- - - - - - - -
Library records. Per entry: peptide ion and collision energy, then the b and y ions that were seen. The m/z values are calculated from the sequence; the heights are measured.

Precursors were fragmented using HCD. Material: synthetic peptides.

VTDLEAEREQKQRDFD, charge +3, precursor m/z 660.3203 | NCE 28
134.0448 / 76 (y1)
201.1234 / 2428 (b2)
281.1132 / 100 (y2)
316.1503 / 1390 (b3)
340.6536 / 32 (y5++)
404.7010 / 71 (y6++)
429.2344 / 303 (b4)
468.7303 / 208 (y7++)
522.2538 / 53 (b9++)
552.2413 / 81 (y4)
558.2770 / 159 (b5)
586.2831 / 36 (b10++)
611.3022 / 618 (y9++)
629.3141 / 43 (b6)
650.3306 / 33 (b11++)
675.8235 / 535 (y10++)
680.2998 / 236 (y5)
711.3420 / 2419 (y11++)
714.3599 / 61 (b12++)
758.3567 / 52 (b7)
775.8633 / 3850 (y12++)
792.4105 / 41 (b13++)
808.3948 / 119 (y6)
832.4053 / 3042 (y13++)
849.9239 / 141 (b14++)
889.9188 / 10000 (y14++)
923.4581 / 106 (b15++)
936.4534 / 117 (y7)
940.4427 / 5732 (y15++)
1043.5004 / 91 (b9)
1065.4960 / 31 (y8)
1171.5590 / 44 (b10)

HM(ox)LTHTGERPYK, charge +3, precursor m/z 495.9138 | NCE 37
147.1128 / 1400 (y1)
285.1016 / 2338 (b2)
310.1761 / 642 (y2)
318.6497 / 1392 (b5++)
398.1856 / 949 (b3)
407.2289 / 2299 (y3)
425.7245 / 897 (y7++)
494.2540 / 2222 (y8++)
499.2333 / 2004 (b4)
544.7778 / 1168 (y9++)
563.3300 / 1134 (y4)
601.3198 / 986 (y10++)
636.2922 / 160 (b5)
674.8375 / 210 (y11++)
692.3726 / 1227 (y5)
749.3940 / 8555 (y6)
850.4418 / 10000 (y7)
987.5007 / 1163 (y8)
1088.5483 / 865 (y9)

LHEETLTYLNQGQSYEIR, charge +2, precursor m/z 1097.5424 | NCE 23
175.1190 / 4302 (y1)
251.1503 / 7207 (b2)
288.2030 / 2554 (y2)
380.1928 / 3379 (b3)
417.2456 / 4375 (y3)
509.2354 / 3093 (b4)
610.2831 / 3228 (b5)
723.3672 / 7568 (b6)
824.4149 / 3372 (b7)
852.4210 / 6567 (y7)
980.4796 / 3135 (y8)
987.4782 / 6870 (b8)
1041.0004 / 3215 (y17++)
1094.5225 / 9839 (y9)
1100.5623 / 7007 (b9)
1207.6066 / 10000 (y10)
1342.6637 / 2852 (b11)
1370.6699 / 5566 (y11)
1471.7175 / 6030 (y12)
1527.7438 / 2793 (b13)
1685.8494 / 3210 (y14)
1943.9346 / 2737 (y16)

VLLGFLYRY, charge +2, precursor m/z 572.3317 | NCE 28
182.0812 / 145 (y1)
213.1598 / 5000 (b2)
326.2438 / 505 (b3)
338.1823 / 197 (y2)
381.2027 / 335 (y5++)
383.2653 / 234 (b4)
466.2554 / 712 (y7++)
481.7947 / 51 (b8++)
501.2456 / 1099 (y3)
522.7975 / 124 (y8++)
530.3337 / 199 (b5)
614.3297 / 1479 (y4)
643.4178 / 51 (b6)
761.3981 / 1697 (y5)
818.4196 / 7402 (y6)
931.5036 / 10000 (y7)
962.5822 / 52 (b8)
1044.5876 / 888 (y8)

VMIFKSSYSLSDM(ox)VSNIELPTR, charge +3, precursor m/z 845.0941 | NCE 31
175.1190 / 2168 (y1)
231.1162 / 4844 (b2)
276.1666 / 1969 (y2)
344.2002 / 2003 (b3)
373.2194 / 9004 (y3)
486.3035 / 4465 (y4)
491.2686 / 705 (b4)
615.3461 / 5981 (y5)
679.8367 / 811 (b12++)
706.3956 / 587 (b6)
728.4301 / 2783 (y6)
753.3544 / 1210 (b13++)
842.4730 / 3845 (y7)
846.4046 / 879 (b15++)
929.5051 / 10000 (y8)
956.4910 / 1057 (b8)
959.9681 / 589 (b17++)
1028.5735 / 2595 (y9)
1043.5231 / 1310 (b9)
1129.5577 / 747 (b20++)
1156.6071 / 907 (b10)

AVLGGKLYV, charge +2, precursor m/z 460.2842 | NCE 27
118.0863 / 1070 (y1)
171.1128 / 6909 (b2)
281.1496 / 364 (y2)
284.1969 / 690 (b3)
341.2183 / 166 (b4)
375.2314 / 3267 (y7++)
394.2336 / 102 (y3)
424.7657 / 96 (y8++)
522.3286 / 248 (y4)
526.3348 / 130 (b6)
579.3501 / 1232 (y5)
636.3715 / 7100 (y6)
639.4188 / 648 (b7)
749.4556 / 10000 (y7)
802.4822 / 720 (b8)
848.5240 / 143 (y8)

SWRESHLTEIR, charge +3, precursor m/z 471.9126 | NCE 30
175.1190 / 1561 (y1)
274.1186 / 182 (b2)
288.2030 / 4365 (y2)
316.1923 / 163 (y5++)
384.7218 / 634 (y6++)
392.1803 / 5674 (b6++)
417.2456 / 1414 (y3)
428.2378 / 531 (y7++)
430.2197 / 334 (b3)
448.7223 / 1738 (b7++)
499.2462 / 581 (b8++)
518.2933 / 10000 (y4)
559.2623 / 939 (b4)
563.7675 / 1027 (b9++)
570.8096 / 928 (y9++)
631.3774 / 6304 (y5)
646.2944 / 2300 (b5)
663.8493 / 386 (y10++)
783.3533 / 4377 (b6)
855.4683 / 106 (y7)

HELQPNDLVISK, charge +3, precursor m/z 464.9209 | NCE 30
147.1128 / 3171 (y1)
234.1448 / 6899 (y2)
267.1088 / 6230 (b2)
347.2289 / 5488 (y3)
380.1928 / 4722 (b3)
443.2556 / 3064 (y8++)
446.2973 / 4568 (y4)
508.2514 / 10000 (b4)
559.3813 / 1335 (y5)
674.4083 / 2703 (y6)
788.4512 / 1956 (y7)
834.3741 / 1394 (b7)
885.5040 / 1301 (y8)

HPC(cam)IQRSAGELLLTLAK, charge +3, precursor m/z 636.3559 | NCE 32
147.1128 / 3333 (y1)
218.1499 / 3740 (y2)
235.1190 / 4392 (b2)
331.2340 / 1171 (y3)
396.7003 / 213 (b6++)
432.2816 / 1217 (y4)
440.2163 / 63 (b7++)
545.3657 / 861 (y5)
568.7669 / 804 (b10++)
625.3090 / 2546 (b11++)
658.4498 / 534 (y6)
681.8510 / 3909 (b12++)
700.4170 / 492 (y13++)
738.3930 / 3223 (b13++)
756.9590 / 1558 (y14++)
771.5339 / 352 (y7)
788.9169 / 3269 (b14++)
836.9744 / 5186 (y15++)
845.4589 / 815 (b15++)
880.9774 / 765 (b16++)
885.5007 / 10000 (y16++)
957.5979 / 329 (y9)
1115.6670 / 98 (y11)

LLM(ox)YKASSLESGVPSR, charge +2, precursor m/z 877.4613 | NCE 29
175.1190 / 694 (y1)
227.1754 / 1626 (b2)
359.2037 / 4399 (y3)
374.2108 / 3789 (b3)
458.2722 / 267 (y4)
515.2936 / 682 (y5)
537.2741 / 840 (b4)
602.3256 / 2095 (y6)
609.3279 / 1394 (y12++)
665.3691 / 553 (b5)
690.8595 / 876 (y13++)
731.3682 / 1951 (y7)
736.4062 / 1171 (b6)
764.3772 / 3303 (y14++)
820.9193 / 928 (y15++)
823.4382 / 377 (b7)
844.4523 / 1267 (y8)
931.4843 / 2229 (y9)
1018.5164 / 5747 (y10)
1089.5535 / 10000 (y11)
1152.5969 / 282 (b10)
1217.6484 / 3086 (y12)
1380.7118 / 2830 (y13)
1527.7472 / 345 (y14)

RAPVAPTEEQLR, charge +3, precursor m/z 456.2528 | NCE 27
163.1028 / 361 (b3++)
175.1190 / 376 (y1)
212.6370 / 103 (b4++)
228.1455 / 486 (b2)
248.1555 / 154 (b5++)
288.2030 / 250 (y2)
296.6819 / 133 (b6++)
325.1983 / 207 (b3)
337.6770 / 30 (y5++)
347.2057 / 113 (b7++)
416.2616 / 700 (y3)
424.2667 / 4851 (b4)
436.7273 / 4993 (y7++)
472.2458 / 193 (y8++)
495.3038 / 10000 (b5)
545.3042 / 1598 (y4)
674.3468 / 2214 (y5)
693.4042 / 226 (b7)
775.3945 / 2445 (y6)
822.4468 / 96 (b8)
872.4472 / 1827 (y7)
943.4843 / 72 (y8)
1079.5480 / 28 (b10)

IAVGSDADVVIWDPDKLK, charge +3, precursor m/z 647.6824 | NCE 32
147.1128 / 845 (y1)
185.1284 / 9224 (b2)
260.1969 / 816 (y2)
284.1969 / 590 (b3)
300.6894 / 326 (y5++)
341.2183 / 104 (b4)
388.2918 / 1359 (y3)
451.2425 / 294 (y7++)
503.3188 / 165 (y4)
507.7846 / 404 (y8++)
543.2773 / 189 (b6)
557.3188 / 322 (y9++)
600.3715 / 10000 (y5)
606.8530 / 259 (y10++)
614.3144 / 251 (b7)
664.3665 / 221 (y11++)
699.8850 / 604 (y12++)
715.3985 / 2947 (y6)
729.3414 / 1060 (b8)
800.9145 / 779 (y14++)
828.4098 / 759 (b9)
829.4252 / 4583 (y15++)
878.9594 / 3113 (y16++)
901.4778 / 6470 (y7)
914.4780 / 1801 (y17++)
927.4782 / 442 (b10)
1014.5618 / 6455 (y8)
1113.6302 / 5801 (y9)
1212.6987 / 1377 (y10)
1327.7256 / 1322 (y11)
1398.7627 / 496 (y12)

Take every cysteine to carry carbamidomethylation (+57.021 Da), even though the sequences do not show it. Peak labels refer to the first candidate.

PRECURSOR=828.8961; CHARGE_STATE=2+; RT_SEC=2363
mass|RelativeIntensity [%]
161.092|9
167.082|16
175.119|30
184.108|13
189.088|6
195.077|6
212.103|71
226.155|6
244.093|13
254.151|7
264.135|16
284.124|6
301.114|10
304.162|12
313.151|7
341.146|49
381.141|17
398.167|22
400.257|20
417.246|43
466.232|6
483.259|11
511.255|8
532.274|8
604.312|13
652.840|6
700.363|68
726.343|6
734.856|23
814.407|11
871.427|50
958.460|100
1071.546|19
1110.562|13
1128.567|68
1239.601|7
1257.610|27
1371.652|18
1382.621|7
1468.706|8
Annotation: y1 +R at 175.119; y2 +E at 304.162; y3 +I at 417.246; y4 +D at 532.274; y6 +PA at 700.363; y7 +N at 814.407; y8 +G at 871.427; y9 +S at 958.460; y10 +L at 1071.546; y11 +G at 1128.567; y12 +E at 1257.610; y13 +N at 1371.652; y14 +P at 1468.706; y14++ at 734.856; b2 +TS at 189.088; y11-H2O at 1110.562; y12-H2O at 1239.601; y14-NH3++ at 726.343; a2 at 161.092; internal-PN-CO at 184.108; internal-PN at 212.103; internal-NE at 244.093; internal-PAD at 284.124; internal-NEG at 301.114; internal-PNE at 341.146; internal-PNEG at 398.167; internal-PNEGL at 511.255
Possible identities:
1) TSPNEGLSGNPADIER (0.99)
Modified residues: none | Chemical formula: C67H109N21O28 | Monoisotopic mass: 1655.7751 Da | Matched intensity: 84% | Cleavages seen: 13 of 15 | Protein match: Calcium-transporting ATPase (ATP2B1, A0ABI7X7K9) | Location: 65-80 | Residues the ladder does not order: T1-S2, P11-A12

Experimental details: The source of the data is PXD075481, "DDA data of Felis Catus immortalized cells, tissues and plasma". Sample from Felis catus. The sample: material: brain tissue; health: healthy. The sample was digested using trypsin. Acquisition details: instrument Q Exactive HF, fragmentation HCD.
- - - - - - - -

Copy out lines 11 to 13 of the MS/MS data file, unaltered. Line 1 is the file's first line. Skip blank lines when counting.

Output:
468.7303 / 208 (y7++)
522.2538 / 53 (b9++)
552.2413 / 81 (y4)